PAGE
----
Published June 20, 2013, in the Arkansas Democrat-Gazette. Link here.
Sandra Fite knew the Harris Brake Lake swans she’d come to see as pets were in trouble when she saw the cages.
The 70-year-old retiree ran outside her home Wednesday morning to see five Arkansas Game and Fish Commission boats surrounding a male mute swan that Fite and her Perryville neighbors have been feeding for five years. The boaters captured the male swan, along with four 3-month-old cygnet hybrids – the young offspring of the mute swan and a trumpet swan.
Karen Rowe, the commission’s bird preservation program leader, said the cygnets were killed by cervical dislocation, or the snapping of the neck – a quick and painless method of euthanization.
The owner of the male swan has five days to produce paperwork proving that he bought the bird and can keep it in an enclosed space – otherwise, that swan will be euthanized, too. If the owner purchased the swan illegally, he could be subject to a fine or even a felony charge.
Residents are upset about the killing of the young swans, but Game and Fish officials said they made a tough choice to protect the native trumpet swan species and Arkansas’ wetlands from the spread of the mute swan, an invasive, nonnative species.
Mute swans, native to Europe, are characterized by orange bills and S-shaped necks. They generally have more aggressive personalities than America’s black-billed, straight-necked trumpeter swans and have attacked humans and pets, Rowe said.
“We did what was biologically right,” she said. “We look at what we see in front of us and we see the beauty, but we don’t see what’s down the road. Doing what’s right isn’t always easy.”
Wildlife conservation groups have long worked to bolster America’s trumpeter swan population in the Mississippi River Valley. About 10,000 trumpeter swans reside in the area today, and conservationists have released 70 of them in Arkansas in an attempt to teach them to migrate north.
But conservationists worry that the mute swan is a threat to the growth of the trumpeter species. A mute swan consumes an average of 8 pounds of vegetation daily and destroys 20 pounds more with its feeding method of ripping plants from the root, Rowe said.
Game and Fish Regional Wildlife Supervisor Randall Billington said the species’ territorial nature also scares away other animals.
“They’re the pit bull of the waterfowl world,” Billington said. “We don’t need them here in Arkansas.”
Michigan hosts about 15,000 mute swans, and they’re listed as nuisance species in states including Oregon and Washington. Rowe said Michigan Game and Fish workers have resorted to shooting the birds with shotguns to control the population.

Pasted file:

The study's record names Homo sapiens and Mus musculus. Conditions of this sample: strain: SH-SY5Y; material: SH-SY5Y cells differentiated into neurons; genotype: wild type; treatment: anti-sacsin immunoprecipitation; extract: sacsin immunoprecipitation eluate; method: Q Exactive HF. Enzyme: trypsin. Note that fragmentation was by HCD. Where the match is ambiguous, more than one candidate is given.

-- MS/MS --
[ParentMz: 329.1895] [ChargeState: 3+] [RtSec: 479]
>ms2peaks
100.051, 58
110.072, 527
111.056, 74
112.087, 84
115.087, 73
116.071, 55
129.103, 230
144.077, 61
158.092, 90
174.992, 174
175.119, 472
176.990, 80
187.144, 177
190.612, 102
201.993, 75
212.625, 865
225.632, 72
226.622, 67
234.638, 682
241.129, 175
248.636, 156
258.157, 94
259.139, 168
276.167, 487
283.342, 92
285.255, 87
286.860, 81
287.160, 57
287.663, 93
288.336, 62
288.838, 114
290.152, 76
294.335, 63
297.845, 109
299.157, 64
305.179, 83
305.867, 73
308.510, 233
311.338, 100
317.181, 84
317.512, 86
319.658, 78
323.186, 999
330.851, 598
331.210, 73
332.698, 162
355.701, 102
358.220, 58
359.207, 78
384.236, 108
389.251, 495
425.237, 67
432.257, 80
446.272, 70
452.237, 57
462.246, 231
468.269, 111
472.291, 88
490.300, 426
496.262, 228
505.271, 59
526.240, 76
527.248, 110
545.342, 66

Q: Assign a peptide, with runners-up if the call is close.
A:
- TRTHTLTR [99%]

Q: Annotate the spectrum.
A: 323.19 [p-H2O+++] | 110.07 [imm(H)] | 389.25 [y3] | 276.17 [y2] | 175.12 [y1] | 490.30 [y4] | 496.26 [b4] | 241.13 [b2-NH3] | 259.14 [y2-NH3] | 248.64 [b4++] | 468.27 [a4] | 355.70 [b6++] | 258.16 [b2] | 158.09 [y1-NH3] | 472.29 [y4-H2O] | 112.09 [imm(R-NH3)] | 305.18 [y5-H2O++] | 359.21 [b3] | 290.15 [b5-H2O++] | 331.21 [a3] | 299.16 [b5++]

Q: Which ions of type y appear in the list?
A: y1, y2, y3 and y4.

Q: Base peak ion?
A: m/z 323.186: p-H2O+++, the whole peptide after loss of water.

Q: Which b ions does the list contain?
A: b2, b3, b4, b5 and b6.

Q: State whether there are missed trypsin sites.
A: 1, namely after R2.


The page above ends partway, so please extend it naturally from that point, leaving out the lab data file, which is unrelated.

But lake-area residents in Perryville said the male swan they’d come to know after five years wasn’t particularly aggressive. While it bristled when other waterfowl approached the cygnets and was territorial of its nesting area, Mallards living in the lake simply moved to the other side, Fite said.
Fite and her husband, as well as at least nine other residents, began feeding the male mute swan when an unknown person released it and several others on the lake. Fite would give the swan the same dry food she fed her dachshund. The swan would often walk around to the front of her home to catch her attention in the window by ruffling its feathers and even slept in her yard.
“He was real affectionatelike. Of course, I never tried to pet him,” she said with a laugh. “He’s a wild animal.”
When a female trumpeter swan found a home in the lake and the two mated, Rowe got calls from area residents who noticed the female’s green collar – a sort of visual tracking device – and let her know about the cygnets.
Fite said she tried to persuade the Game and Fish workers to leave the swans alone, but it was no use.
“Everybody was real attached to them,” she said. “It’s just not right. They weren’t hurting anyone.”
Euthanizing the swans was a tough decision for Rowe, who says she is an animal lover.
“I can promise you they did not suffer,” she said. “But we had to make a decision – [should we] do what’s best for those five swans, or do we want what’s best for the 10,000 swans in the Mississippi River Valley? We chose to protect the other 10,000 swans.”
The cygnets’ carcasses will be sent to a testing facility, Rowe said. As for why the commission killed the hybrid cygnets, John Cornely of the Trumpeter Swan Society said hybrids are legally treated as mute swans and therefore aren’t protected by federal law.
“Interbreeding is usually not a good thing,” he said. “A lot of it is just an unknown. We don’t know what would happen or even whether they’d survive and what kind of impact they’d have.”
Fite said she feels heartbroken over the loss of the swans.
“I just wish we hadn’t fed them in the first place,” she said. “If we’d known it would end like this, we would never have done it.”
Arkansas, Pages 9 on 06/20/2013